Fox’s six novels, rescued from out-of-print oblivion in recent years through the enthusiasm of such younger writers as Jonathan Franzen, Andrea Barrett, and Jonathan Lethem, often center on the theme of lost children and the mostly disastrous salvage operations of adults with none of their own. Her three short novels of the late Sixties and early Seventies—Poor George, Desperate Characters, and The Widow’s Children—are potent distillations of the period, though the characters seem almost mummified in the faded trappings of an older, dying order.* Like that mysterious trunk from Worth, Fox’s settings are often too luxurious, too old-fashioned, only with some unnerving detail poking through that is very much of its age, like a button reading “Fuck Housework” worn by a passer-by on a fur coat over evening clothes in The Widow’s Children.
Fox’s milieu is the bourgeois intellectual domestic world, where the living room is seen as the besieged outpost of a corrupt and exhausted civilization, whether it’s cluttered with the Aztec fetishes, Japanese baskets, and other bric-a-brac of a schoolteacher clinging to shabby respectability, or the suffocating upholstered tastefulness of hip shrinks and bitter Trotskyite professors and disillusioned publishers of literary gardening books. Her tightly orchestrated scenes of bitterly funny, epigrammatic dialogue unfold mostly in meticulously furnished interiors, and usually tend toward some serious broken crockery. If there’s a teapot on the table, chances are it’s going to be smashed by the last chapter.
Poor George (1967), Fox’s first novel, is a story of marital implosion that takes place against a backdrop of chatter about disturbed children and juvenile delinquents. George Mecklin is a bored English teacher at a private high school in New York City. He has come to hate his grade-grubbing students, with their sense of entitlement and regurgitated essays written in “fat, self-admiring letters.” He lives with his resentful librarian wife, Emma, in a Hudson Valley enclave where there are still deer and foxes in the woods, and also low talk around town about more dangerous human predators. George and Emma have some romantic dinners that often shade into argument and cold, panicked sex, but mostly they’re waiting to stop talking about things so they can stop thinking about them too. George reads a lot, “but usually when Emma was in the room. If she left, his attention wavered.” He’s a hollow man, bored and featureless—“like a pumpkin waiting to have a face carved on it,” says his sister, or a “piece of office furniture.” Fox writes brilliant put-downs, but she doesn’t give George any good lines.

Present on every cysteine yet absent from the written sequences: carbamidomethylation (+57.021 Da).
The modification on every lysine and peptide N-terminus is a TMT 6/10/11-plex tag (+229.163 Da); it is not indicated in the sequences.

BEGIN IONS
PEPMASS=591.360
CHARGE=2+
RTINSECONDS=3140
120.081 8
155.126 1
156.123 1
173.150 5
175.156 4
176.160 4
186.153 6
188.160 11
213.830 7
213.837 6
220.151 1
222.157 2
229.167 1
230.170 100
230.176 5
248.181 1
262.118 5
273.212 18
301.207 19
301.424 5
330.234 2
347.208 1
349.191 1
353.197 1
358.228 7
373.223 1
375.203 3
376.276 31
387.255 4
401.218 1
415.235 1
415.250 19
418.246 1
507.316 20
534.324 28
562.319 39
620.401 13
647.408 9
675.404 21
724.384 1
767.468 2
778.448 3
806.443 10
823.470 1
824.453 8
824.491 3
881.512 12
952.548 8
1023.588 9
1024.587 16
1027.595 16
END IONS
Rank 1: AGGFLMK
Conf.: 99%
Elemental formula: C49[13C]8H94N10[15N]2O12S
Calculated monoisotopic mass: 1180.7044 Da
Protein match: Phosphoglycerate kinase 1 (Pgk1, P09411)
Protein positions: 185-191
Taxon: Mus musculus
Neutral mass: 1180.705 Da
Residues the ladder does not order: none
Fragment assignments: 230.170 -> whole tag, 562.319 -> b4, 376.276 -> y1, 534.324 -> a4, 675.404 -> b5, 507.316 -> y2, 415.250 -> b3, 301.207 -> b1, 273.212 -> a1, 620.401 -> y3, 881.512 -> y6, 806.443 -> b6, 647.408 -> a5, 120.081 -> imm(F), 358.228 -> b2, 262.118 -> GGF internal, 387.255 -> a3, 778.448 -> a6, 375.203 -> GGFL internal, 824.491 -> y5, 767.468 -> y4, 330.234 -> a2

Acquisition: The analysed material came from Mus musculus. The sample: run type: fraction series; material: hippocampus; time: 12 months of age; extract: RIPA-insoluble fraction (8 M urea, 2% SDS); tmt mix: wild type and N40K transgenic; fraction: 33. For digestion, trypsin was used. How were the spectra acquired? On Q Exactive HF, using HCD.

Fox's two longer novels, The Western Coast (1972) and A Servant's Tale (1984), have also been brought back into print by Norton, and her most recent one, The God of Nightmares (1990), will be reissued by Norton in June. These novels take in a wider sweep of time and place, from the fictional Caribbean island of San Pedro in the revolutionary 1930s to Depression-era Hollywood to bohemian New Orleans on the eve of World War II, and focus on a young woman's sentimental and political education, with a special emphasis on growing awareness of the injustices visited on sexual and racial minorities. Fox has also written some two dozen books for young readers, including The Slave Dancer (1973), about a boy kidnapped in New Orleans and pressed into service as a slave ship entertainer, which won the prestigious Newberry Medal in 1974. ↩
Fox’s two longer novels, The Western Coast (1972) and A Servant’s Tale (1984), have also been brought back into print by Norton, and her most recent one, The God of Nightmares (1990), will be reissued by Norton in June. These novels take in a wider sweep of time and place, from the fictional Caribbean island of San Pedro in the revolutionary 1930s to Depression-era Hollywood to bohemian New Orleans on the eve of World War II, and focus on a young woman’s sentimental and political education, with a special emphasis on growing awareness of the injustices visited on sexual and racial minorities. Fox has also written some two dozen books for young readers, including The Slave Dancer (1973), about a boy kidnapped in New Orleans and pressed into service as a slave ship entertainer, which won the prestigious Newberry Medal in 1974. ↩